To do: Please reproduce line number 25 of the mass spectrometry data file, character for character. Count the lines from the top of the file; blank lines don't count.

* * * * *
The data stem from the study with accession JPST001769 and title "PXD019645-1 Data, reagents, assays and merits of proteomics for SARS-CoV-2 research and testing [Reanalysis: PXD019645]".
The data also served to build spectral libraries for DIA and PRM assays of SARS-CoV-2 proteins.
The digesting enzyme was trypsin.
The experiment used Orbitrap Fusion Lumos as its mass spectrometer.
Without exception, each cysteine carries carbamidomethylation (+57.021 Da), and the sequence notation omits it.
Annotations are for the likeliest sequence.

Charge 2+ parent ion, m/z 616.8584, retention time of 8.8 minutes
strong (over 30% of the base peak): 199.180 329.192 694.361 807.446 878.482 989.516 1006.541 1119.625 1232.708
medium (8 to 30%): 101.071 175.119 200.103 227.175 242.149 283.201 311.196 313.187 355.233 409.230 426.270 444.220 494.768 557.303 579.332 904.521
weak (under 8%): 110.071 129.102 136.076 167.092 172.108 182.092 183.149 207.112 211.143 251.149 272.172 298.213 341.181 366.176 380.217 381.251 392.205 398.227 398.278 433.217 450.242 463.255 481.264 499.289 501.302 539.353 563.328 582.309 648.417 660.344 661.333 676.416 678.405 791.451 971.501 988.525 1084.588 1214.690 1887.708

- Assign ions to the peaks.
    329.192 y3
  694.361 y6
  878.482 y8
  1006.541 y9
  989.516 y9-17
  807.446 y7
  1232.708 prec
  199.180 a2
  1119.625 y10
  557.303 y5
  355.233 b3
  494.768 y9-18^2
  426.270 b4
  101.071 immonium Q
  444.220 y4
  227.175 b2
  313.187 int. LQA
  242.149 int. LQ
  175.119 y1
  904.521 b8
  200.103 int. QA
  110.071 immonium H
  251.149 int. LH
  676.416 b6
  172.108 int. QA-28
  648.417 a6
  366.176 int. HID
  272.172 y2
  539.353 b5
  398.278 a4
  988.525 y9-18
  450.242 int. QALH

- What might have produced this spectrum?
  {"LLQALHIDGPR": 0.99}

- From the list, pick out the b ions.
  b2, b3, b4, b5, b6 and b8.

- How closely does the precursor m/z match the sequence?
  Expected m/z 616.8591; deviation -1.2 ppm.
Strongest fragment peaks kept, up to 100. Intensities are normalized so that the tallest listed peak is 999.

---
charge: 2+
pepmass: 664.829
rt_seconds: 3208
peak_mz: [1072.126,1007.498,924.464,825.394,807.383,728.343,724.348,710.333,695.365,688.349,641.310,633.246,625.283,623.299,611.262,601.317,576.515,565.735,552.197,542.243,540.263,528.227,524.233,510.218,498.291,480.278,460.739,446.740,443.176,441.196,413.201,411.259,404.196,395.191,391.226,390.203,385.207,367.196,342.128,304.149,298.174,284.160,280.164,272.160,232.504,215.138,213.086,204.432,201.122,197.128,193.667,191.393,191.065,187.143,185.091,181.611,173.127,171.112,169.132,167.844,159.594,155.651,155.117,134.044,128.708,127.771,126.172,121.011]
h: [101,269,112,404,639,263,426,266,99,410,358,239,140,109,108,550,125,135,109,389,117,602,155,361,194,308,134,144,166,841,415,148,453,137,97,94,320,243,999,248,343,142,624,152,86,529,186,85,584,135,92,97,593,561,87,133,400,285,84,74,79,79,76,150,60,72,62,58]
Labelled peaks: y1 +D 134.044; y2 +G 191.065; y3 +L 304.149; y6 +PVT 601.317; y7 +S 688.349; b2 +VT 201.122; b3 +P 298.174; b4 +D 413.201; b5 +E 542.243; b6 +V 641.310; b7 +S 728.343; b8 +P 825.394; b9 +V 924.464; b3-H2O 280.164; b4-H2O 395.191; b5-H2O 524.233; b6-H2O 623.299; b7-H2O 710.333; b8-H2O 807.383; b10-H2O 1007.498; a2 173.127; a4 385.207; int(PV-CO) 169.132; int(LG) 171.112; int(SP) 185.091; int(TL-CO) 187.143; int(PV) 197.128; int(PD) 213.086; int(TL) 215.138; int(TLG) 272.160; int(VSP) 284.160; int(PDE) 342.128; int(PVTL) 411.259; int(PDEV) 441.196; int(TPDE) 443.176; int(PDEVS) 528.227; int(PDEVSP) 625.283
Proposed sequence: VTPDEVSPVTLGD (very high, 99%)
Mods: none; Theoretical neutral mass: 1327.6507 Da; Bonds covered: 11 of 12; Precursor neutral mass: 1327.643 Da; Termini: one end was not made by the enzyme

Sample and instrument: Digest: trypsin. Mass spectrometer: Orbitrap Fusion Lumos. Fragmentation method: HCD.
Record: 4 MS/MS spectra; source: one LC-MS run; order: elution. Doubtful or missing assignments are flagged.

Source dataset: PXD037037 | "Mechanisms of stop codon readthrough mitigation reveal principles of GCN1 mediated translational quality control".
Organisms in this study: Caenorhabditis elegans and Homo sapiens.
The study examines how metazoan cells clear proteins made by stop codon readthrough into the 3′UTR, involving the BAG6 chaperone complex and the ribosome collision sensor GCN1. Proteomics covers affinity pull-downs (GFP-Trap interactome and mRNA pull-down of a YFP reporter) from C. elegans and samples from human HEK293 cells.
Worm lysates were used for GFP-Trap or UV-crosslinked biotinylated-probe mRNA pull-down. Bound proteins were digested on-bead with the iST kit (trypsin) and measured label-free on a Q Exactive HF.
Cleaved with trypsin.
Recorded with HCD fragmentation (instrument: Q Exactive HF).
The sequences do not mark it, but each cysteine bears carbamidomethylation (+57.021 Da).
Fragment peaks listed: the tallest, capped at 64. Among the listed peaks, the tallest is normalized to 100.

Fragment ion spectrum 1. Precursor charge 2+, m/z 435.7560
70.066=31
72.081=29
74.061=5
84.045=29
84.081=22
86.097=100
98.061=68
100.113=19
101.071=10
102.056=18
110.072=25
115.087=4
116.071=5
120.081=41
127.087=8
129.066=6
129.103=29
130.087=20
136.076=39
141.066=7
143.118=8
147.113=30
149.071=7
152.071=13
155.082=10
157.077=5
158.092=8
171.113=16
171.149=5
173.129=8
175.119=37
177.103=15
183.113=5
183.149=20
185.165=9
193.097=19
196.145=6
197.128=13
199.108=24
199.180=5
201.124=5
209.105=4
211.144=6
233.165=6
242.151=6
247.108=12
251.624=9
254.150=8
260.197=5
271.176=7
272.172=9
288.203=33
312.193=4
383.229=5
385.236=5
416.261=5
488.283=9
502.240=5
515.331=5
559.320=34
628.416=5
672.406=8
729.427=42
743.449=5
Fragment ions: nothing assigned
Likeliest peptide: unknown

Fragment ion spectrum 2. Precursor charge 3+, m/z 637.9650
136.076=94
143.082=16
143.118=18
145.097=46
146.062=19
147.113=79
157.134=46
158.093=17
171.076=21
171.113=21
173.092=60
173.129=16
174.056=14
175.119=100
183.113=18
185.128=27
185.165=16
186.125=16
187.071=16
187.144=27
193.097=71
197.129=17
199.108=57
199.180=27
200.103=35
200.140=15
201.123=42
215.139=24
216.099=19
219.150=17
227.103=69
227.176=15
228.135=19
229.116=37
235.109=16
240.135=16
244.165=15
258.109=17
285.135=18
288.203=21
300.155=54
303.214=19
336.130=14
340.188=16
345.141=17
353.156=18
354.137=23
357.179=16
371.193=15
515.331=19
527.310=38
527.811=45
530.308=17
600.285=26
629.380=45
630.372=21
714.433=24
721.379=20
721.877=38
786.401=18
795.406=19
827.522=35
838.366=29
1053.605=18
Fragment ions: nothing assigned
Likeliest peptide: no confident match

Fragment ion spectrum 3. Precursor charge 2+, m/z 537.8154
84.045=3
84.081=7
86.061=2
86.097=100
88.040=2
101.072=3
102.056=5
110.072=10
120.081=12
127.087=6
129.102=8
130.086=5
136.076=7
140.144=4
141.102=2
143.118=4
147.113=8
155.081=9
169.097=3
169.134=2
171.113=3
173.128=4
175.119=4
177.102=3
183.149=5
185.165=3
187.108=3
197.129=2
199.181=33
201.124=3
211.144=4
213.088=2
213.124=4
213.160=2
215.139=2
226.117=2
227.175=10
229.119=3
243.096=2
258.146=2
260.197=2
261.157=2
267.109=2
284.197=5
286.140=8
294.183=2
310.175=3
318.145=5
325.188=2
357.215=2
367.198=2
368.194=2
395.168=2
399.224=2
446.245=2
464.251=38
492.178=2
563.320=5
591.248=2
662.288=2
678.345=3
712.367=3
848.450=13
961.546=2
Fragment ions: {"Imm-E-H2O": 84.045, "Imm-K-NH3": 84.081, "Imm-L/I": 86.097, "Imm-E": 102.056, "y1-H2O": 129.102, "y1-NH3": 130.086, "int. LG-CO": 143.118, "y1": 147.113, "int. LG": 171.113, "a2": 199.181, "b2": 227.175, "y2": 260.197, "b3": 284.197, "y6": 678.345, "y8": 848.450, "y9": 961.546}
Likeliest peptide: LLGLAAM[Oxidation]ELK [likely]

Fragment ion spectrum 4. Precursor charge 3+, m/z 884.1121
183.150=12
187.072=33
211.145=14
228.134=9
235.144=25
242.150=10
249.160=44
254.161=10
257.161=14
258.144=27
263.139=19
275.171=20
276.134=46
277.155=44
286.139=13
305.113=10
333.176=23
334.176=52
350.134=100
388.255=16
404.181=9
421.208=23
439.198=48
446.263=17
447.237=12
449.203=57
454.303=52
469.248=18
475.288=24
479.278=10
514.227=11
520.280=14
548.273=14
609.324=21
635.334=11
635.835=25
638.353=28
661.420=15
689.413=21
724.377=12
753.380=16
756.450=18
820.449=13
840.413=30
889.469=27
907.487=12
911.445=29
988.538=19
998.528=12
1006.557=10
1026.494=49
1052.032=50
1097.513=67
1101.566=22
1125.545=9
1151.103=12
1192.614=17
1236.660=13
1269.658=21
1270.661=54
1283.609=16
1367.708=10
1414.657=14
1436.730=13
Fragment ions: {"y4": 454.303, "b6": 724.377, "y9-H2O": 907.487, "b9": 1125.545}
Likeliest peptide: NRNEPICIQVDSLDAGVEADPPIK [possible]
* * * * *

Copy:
  101.071 immonium Q